Court ruling on state campaign spending limits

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(Host) A federal appeals court has ruled that it may be constitutional for the state of Vermont to impose spending limits on political campaigns.

The court returned the case to Judge William Sessions to decide if an overall limit on spending is the best way to reduce corruption in politics.

VPR’s Bob Kinzel reports.

(Kinzel) The timing of the decision by the Second Circuit Court of Appeals caught most of the participants in the case by surprise.

In 1997, the Vermont Legislature passed a campaign finance reform law, known as Act 64, that imposed spending caps on all statewide and legislative races.

The spending limit was challenged by the Vermont Republican Party and Vermont Right to Life.

Federal District Court Judge William Sessions concurred with their position and overturned that part of the law.

That decision was challenged by the state of Vermont and resulted in this week’s ruling by the appeals court.

This is what the Second Circuit Court of Appeals said:

“Vermont has a sufficiently important governmental interest in fighting the real and apparent corruption that accompanies unlimited campaign gifts and that those contribution limits are closely drawn to achieve this goal.”

Attorney General Bill Sorrell says the ruling represents an important legal principle involving the landmark 1975 U.S. Supreme Court decision known as Buckley vs. Valeo – a ruling that equated campaign spending with free speech:

(Sorrell) “This is the first time that we’re aware of that a federal appeals court has looked at Buckley and has definitely said that Buckley does not outright prohibit limitations on expenditures and contributions, that the government can limit campaign expenditures and campaign contributions to campaigns if certain important factors exist that further an important public policy consideration.”

(Kinzel) The Vermont Public Interest Research Group was actively involved in the passage of Act 64 and was a participant in the appeals case.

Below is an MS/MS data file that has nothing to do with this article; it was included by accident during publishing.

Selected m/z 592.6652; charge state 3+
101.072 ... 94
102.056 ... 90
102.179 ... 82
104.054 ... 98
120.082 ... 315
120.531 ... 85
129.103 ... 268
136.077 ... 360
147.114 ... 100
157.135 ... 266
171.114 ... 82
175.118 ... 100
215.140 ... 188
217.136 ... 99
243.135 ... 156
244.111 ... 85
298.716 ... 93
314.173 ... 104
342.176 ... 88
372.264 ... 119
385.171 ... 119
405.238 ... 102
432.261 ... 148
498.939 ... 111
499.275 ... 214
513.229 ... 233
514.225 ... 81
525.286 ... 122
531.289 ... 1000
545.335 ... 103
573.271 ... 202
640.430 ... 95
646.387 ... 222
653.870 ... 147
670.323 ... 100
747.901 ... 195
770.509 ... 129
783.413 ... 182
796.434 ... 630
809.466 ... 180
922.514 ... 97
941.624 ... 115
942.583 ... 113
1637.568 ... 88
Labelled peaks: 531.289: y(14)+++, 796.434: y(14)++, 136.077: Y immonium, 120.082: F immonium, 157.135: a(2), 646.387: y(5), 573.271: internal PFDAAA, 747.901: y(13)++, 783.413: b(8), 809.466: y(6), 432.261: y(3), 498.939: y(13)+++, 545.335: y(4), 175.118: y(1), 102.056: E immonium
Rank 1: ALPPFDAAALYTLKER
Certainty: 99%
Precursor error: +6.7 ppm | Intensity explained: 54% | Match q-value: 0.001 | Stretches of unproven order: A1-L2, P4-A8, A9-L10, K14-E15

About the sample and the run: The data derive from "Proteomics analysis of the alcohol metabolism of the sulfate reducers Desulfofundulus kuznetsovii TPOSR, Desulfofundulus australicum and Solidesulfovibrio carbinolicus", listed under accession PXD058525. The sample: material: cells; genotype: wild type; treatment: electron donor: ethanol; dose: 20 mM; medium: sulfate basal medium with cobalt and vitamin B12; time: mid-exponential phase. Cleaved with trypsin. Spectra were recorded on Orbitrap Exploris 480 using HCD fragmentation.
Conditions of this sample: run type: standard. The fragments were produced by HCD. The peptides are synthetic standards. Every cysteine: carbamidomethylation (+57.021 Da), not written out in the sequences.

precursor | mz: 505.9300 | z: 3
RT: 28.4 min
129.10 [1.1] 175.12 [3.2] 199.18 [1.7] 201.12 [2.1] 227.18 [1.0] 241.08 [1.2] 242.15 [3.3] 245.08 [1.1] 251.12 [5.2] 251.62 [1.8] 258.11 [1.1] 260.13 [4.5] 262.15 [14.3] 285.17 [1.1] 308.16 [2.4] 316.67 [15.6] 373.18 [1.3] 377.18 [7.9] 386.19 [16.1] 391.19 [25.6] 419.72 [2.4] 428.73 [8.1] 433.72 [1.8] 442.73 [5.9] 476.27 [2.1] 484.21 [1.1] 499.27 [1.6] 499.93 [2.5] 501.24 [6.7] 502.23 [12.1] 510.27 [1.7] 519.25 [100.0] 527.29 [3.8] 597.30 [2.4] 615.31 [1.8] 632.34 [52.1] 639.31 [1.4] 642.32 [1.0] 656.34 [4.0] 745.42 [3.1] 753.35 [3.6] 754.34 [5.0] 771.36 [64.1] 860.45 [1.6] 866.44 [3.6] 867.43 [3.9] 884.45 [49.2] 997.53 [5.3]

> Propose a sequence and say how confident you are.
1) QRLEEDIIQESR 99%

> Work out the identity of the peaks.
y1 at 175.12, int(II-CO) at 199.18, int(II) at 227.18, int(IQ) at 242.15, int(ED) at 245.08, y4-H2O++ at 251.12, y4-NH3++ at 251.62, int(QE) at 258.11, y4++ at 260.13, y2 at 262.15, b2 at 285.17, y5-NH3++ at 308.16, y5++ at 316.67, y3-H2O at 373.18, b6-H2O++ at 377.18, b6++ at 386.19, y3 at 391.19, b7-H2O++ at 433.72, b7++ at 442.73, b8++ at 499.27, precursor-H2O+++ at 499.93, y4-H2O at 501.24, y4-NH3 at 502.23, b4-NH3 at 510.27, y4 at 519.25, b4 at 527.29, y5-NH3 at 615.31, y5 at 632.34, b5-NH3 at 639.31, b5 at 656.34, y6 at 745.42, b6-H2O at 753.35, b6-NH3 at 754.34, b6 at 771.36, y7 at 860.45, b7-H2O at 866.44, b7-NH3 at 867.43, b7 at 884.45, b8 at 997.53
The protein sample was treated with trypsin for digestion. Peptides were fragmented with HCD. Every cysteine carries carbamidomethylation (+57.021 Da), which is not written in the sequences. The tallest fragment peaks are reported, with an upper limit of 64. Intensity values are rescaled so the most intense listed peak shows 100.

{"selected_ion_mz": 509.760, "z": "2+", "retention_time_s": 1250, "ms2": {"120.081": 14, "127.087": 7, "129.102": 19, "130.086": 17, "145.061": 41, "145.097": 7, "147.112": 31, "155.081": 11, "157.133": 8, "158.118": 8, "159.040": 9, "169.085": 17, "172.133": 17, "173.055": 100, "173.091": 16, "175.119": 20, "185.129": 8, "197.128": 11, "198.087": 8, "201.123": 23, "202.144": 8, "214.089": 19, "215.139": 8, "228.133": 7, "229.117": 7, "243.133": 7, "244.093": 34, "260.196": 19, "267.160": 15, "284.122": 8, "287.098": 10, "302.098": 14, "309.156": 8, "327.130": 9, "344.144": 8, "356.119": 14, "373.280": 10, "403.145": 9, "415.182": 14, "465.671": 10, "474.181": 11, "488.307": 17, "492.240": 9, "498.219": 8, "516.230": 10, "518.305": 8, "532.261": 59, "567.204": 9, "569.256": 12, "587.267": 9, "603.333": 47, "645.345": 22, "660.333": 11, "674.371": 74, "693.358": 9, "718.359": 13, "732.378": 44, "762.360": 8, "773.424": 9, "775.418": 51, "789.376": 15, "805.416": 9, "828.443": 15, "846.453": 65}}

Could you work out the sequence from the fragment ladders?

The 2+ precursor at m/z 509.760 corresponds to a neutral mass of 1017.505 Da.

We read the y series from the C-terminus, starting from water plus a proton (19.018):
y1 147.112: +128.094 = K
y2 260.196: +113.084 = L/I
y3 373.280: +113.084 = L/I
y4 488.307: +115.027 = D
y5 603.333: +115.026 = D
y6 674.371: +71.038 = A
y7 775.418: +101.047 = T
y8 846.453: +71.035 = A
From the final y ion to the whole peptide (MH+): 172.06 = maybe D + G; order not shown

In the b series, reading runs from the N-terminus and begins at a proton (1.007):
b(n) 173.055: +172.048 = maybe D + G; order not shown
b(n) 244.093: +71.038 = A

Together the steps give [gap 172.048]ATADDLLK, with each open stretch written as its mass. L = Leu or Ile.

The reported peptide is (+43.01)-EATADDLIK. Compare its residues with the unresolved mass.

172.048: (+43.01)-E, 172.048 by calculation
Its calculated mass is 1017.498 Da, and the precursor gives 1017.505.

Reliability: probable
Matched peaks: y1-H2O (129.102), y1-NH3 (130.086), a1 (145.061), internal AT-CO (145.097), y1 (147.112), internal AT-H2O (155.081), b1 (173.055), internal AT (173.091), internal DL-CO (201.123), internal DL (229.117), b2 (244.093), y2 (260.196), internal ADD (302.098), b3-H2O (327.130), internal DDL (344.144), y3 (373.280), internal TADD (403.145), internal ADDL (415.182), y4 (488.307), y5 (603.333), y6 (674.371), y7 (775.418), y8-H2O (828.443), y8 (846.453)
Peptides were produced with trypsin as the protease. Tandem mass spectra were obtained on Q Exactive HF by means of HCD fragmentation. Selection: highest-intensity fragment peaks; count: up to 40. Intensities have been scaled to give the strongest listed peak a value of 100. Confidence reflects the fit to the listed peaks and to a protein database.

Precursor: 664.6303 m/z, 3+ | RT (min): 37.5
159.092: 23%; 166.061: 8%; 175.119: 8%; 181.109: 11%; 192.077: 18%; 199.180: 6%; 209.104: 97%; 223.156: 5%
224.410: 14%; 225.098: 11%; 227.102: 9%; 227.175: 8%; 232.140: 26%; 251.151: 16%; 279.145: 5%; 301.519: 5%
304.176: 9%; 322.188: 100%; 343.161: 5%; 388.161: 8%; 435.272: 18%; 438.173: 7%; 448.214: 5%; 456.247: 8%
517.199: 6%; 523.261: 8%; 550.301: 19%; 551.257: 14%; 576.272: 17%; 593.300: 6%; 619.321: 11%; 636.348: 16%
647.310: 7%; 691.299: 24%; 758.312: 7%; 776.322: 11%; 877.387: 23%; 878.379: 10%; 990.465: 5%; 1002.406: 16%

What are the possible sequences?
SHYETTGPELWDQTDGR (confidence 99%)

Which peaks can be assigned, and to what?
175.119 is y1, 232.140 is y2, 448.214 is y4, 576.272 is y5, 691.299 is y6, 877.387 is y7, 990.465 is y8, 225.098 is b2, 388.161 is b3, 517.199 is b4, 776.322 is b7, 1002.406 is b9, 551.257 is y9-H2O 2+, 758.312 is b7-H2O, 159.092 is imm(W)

VPIRG director Paul Burns is very pleased by the court’s ruling:

(Burns) “We think this is a tremendous victory for democracy and for the voters of Vermont. This decision makes clear that citizens of Vermont and the voters of this state don’t have to fight the corrupting influence of big money in elections with their hands tied behind their back. The court has upheld the concept of putting absolute caps on what candidates can spend and they simply say you just need to prove that’s the best solution to the problem of the corrupting influence of money in the electoral process.”

(Kinzel) It’s likely that the ruling will be appealed – Republican Party chairman Jim Barnet says he’s reviewing the decision with his lawyers and he says he’ll a definitive response to the ruling in the near future.

Attorney General Sorrell says one thing is clear about the case – the decision will not have any impact on campaign spending for the November election.

Other provisions of the original campaign finance law in Vermont limited individual contributions and established a system of public financing.

Those provisions weren’t challenged and remain in effect today.

For Vermont Public Radio, I’m Bob Kinzel in Montpelier.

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